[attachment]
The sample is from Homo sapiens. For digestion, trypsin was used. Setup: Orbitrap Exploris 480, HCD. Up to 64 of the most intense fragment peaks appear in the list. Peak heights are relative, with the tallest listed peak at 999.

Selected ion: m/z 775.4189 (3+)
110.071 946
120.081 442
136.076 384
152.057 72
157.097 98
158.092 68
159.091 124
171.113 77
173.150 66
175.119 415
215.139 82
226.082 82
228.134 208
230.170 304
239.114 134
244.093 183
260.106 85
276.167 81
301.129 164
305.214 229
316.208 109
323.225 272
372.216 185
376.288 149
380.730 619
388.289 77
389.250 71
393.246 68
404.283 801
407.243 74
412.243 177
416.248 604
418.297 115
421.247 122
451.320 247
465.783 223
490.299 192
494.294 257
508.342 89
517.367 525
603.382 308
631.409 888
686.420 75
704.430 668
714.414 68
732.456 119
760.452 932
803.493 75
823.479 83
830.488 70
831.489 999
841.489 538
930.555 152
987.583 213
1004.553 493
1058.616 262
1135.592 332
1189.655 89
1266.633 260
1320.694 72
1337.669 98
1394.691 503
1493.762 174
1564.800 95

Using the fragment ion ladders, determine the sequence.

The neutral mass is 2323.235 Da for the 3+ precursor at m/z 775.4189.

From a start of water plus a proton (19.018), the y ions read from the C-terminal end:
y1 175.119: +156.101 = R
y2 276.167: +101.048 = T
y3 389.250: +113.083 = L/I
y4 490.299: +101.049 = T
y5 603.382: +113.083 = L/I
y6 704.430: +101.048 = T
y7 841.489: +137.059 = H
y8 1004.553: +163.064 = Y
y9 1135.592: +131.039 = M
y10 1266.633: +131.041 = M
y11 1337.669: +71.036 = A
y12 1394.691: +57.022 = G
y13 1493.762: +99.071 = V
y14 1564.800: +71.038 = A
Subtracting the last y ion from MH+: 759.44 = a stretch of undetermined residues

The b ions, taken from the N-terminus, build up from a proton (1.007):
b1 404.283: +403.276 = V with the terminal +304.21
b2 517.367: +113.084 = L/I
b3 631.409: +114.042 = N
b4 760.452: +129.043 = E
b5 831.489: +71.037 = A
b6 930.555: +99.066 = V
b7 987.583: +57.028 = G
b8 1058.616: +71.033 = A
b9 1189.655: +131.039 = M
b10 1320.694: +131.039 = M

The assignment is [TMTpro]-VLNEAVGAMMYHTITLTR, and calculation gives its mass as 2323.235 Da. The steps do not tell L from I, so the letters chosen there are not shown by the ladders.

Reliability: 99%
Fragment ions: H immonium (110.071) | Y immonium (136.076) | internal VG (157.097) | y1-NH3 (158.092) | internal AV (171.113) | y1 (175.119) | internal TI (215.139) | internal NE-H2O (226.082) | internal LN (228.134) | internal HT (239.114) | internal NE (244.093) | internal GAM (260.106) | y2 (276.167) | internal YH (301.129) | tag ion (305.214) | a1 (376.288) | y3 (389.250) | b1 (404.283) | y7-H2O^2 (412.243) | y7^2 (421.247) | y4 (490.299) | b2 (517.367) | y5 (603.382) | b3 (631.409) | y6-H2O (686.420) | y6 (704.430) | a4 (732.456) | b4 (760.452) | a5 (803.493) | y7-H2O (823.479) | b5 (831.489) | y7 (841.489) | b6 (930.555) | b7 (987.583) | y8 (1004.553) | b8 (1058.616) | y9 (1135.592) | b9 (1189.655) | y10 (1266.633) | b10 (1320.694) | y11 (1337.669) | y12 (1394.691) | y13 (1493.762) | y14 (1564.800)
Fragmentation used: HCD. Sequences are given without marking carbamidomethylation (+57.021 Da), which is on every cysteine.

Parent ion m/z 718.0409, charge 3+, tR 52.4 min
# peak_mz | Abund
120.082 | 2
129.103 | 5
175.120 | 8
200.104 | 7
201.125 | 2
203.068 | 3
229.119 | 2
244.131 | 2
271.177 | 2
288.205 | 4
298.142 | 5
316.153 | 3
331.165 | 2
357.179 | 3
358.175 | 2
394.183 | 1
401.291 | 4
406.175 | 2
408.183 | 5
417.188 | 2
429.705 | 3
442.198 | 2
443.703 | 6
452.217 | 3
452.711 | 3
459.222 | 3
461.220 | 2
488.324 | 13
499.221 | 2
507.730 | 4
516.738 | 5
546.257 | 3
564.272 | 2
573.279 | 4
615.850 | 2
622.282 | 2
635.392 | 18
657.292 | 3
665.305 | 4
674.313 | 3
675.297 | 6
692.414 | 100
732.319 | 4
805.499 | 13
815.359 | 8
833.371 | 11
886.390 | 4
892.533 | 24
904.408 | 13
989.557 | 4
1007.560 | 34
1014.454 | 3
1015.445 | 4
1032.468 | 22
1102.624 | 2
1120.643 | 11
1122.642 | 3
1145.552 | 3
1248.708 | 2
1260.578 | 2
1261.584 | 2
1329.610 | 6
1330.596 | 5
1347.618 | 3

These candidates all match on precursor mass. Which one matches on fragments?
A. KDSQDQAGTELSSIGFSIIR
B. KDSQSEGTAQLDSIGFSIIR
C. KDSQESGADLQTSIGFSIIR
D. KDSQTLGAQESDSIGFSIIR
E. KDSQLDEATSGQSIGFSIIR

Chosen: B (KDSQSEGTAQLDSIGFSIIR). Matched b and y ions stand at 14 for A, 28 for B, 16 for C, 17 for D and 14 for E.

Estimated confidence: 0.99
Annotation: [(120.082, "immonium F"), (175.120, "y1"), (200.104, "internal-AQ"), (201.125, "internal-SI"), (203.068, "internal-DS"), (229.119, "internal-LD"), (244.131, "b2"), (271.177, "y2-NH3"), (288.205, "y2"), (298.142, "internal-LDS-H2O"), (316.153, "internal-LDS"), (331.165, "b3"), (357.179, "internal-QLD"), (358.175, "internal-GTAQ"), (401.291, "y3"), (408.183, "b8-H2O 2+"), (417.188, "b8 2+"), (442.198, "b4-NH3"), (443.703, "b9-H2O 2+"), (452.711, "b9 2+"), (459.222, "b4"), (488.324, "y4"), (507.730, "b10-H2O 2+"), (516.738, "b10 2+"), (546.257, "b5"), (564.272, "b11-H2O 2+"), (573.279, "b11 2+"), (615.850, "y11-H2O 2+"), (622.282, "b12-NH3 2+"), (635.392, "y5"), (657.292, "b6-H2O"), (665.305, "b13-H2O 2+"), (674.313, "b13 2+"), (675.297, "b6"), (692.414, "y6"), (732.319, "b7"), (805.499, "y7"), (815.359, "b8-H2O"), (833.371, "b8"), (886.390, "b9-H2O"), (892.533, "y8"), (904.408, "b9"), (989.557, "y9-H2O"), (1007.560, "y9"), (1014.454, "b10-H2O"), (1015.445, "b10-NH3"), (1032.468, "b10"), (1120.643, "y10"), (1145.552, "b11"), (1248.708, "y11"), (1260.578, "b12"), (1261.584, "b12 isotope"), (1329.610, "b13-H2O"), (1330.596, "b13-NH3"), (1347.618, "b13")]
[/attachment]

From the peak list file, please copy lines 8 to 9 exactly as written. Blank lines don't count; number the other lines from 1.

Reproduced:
158.092 68
159.091 124